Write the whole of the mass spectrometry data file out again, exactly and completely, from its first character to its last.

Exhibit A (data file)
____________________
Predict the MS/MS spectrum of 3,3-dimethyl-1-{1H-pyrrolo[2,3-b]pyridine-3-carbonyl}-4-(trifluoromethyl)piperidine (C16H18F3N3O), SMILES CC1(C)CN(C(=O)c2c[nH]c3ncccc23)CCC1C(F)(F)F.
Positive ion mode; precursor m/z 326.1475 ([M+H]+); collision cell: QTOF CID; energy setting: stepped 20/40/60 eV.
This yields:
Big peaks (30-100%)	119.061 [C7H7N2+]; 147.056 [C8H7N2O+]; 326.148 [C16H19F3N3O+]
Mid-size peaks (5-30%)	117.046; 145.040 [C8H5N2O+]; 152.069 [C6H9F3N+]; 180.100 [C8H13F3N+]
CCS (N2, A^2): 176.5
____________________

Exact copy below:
Predict the MS/MS spectrum of 3,3-dimethyl-1-{1H-pyrrolo[2,3-b]pyridine-3-carbonyl}-4-(trifluoromethyl)piperidine (C16H18F3N3O), SMILES CC1(C)CN(C(=O)c2c[nH]c3ncccc23)CCC1C(F)(F)F.
Positive ion mode; precursor m/z 326.1475 ([M+H]+); collision cell: QTOF CID; energy setting: stepped 20/40/60 eV.
This yields:
Big peaks (30-100%)	119.061 [C7H7N2+]; 147.056 [C8H7N2O+]; 326.148 [C16H19F3N3O+]
Mid-size peaks (5-30%)	117.046; 145.040 [C8H5N2O+]; 152.069 [C6H9F3N+]; 180.100 [C8H13F3N+]
CCS (N2, A^2): 176.5